Mood definitely brighter this time around

Oscar cut a rug this year.

Last year’s subdued wartime party scene was a receding memory Feb. 29, when bashes rolled the red carpet back out and revelers lingered well into the wee hours.

The Governors Ball, Oscargoers traditional first stop, was also unapologetically ornate, its decor revolving around a Versailles theme.

“If you’re going to borrow,” said ball co-chair Sid Ganis, “borrow big.”

Vanity Fair’s glittering do at Morton’s was also a study in contrasts from last year: Outside, its madhouse arrivals area was restored and packed with jostling cameras; inside, high-watt revelers couldn’t help but rub shoulders, elbows and occasionally midsections as they made their way through the crowded tented bash. Well past 1 a.m., revelers continued to party-hop to the bash.

Oprah Winfrey tried to parse the “LOTR” victory at the bar, where editor — and vocal smoking ban opponent — Graydon Carter had stowed a plentiful supply of cigarettes for revelers.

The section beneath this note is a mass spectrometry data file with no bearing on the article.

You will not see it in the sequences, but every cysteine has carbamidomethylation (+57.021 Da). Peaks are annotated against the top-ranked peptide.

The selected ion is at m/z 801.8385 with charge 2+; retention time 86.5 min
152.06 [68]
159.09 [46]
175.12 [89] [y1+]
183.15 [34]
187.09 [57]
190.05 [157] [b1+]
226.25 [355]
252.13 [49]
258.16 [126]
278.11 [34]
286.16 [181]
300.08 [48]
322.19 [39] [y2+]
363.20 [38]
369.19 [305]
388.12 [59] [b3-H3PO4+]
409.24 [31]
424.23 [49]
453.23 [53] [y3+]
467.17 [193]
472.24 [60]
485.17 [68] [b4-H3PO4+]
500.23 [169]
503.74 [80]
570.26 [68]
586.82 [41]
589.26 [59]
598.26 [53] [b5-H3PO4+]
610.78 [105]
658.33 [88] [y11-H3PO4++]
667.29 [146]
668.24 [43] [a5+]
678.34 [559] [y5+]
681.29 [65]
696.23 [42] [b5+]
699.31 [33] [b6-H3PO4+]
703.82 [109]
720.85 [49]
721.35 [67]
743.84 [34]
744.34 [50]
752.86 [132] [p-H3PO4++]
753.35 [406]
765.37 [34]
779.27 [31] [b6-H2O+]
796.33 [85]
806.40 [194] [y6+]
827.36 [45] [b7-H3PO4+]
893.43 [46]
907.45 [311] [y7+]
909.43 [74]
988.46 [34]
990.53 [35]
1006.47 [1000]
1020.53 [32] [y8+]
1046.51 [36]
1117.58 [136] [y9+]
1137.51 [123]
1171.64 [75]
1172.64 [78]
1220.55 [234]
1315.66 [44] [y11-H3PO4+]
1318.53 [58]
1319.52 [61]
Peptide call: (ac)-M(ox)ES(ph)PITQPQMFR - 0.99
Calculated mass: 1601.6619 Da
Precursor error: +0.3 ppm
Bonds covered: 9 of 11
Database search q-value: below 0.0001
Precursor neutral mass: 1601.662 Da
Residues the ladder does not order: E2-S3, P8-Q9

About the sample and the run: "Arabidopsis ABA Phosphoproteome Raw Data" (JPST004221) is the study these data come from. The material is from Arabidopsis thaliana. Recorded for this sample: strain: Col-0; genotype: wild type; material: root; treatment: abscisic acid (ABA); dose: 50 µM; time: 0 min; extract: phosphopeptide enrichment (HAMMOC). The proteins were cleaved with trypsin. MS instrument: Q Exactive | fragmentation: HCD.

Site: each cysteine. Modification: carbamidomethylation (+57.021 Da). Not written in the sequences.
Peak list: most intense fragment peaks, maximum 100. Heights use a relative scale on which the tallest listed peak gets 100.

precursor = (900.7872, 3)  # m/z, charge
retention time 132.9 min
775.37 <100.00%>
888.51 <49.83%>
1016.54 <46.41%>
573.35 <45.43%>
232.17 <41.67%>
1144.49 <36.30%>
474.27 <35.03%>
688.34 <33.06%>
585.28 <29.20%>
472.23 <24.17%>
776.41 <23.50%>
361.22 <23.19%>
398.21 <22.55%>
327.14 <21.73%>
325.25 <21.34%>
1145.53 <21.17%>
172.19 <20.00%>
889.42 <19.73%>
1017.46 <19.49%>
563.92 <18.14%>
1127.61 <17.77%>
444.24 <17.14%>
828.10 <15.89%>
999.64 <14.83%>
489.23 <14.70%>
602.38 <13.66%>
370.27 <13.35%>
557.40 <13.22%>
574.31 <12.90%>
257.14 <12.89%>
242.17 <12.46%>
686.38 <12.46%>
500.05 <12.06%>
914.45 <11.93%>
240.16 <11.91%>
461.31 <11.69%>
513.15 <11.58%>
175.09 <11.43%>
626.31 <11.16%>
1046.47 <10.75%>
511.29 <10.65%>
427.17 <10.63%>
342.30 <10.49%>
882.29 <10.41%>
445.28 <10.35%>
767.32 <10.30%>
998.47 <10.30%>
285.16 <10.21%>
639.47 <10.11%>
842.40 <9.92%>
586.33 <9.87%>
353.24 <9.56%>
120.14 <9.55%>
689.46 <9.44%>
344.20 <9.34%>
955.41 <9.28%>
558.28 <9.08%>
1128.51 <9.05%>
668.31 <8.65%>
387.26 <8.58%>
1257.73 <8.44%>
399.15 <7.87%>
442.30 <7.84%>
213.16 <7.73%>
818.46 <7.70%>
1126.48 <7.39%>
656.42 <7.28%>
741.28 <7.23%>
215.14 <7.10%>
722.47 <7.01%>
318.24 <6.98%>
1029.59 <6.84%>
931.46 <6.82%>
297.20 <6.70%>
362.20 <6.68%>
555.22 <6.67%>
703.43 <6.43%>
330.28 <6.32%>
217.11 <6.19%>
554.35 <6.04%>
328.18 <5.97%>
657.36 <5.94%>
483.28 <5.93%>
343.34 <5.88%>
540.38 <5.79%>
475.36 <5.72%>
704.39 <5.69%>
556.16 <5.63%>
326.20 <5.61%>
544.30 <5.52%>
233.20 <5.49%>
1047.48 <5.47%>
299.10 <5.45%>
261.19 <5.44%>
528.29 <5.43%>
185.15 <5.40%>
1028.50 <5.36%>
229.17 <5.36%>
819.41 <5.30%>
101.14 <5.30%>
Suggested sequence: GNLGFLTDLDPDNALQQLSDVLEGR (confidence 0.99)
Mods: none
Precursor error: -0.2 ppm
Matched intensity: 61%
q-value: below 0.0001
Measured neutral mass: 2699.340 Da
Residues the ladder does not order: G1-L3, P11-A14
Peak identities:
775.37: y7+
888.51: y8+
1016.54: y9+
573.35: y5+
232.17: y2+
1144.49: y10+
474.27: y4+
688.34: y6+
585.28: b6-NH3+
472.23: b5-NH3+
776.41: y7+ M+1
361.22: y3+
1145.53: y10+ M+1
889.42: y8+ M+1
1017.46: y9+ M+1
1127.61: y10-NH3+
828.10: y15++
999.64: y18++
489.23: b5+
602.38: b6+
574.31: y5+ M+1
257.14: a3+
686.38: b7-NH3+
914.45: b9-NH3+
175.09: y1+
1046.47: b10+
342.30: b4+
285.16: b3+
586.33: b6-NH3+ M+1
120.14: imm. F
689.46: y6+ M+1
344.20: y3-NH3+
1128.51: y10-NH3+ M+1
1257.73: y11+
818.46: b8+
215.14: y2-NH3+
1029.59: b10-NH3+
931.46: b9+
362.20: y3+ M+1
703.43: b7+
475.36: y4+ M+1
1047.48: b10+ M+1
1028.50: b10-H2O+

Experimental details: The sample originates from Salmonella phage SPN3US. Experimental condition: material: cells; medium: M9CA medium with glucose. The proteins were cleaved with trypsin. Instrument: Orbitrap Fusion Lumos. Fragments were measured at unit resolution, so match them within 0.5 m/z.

Past midnight, the “Rings” crowd started to trickle into the party, with Howard Shore among those toting gold.

An early-evening transmission glitch — revelers couldn’t view the ceremony for the first hour — was almost forgotten by the time “Rings” Oscar bearers started arriving at New Line’s Pacific Design Center bash. The pic’s 11 Oscars were being passed around like hors d’oeuvres.

Sean Astin arrived between stops at the Governors Ball and the Vanity Fair party, saying he’d be “raising a glass” at each event. Thesp felt a little sheepish about all the glory. “It was kind of extreme. By the fifth one, I was like, ‘Uh-oh, everyone is gonna hate us.”

Guest of honor Peter Jackson didn’t arrive until 1:30 a.m., having stopped by a fans party nearby.

Over at Elton John’s InStyle bash the knighted Brit rocked with rising teen star Joss Stone, raising more than $1 million for the Elton John AIDS Foundation.

“The crowd is the same size to me, but this year there is some renewed energy,” InStyle’s Charla Lawhorn said. “The timing last year was difficult with the war. People this year are ready to party.”

At least one nom was glad there was an end in sight to all the season’s parties. The seemingly indefatiguable Jim Sheridan confessed, “I’ve been to so many awards shows, I’ve got no more adrenaline left.”

Nicole LaPorte and Shalini Dore contributed to this report.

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